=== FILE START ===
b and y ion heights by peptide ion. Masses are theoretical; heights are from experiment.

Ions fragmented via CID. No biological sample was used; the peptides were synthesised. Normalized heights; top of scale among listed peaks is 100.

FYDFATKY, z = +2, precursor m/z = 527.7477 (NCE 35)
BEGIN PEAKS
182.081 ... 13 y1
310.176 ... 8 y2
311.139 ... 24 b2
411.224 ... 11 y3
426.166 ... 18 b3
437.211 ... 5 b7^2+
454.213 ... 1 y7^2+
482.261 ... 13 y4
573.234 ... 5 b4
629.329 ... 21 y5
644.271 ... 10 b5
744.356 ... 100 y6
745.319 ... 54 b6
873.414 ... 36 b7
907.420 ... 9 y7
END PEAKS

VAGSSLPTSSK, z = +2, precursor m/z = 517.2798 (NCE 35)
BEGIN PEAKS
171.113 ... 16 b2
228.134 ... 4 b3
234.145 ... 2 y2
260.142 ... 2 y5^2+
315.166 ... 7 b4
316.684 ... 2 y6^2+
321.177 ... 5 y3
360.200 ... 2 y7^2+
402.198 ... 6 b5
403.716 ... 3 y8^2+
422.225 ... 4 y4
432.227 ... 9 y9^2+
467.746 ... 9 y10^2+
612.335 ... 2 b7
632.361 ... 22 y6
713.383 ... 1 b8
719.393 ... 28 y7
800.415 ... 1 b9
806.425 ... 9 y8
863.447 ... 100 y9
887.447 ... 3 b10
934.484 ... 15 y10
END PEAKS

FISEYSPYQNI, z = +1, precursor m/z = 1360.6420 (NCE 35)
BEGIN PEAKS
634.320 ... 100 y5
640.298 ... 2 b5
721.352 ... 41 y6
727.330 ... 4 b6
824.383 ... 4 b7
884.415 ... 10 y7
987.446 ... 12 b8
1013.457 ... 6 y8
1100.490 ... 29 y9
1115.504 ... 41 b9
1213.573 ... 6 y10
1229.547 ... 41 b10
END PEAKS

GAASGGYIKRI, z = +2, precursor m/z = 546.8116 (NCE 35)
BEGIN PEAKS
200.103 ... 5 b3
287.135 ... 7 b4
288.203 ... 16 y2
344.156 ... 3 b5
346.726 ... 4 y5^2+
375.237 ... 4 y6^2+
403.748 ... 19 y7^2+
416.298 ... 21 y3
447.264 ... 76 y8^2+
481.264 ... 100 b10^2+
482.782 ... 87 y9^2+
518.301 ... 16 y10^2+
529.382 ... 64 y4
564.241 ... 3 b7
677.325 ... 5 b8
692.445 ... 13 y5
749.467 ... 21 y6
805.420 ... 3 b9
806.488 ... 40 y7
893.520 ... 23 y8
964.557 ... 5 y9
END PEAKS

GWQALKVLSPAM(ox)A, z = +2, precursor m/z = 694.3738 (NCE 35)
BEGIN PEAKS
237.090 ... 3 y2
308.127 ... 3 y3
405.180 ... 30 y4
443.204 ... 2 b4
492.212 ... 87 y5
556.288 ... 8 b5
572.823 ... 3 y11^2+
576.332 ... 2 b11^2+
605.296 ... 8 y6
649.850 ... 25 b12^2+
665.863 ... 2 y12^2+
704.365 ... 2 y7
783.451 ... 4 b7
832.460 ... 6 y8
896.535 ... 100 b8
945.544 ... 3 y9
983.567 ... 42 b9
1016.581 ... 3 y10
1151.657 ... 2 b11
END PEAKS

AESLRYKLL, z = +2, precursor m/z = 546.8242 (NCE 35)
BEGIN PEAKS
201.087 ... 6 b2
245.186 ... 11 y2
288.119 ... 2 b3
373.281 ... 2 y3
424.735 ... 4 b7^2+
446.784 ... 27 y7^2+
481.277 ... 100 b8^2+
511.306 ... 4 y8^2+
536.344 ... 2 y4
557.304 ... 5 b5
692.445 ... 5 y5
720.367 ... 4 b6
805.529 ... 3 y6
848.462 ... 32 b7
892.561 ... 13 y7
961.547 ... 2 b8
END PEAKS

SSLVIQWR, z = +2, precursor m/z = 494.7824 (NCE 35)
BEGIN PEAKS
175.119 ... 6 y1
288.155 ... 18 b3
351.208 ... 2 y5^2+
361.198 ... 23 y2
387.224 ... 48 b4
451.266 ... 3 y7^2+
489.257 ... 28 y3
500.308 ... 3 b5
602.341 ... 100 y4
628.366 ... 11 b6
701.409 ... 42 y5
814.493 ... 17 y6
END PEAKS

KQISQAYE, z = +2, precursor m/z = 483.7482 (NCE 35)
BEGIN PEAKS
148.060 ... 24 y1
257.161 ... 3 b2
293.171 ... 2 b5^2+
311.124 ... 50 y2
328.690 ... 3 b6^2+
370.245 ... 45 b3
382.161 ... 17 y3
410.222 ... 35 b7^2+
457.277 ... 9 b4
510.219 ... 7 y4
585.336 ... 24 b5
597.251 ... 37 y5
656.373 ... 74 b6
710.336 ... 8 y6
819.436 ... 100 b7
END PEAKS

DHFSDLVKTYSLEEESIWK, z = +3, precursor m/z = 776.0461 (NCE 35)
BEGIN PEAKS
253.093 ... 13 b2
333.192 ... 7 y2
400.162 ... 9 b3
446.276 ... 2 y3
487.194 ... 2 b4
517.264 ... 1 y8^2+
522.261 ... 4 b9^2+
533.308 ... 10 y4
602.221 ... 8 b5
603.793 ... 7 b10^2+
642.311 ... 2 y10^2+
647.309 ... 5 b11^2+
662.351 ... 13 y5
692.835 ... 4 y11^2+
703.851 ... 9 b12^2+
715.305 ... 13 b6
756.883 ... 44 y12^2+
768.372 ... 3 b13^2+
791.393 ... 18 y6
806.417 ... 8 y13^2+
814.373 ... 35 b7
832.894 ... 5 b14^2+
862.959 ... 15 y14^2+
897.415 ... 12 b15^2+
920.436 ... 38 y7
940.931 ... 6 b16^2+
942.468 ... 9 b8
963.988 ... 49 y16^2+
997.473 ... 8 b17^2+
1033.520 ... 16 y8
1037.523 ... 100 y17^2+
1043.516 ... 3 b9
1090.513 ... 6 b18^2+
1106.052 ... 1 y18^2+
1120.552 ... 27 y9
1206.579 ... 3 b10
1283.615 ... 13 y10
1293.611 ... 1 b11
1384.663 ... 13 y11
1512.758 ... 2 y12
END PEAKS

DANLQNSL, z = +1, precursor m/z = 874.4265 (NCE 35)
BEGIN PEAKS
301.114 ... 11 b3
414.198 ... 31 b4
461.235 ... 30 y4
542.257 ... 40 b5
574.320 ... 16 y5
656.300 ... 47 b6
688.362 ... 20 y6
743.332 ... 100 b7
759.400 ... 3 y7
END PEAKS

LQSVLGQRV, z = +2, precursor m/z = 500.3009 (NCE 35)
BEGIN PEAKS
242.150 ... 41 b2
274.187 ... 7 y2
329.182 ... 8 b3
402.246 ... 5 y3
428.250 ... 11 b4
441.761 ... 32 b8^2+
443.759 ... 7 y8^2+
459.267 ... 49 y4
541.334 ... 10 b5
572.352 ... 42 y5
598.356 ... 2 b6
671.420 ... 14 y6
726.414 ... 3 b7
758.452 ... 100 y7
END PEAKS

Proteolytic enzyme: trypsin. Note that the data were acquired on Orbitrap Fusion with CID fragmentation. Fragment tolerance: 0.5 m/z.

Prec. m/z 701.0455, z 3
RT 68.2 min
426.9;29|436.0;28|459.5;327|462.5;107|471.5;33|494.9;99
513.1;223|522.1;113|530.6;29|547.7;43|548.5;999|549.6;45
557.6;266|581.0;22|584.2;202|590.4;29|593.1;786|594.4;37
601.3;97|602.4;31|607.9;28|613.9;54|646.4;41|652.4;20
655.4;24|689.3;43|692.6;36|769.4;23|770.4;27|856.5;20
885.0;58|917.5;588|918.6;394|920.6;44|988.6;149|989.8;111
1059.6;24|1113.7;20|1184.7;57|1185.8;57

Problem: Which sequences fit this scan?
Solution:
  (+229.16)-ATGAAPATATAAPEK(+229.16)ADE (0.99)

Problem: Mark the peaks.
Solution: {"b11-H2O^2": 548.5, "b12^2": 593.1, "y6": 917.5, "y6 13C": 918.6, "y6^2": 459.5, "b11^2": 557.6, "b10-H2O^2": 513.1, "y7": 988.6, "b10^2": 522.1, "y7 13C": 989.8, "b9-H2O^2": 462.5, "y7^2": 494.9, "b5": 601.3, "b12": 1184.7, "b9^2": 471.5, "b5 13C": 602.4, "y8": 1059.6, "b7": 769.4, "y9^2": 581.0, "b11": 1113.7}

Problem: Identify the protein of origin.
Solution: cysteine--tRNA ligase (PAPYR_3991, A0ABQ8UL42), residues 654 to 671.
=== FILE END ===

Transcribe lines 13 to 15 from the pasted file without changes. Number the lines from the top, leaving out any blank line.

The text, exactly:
573.234 ... 5 b4
629.329 ... 21 y5
644.271 ... 10 b5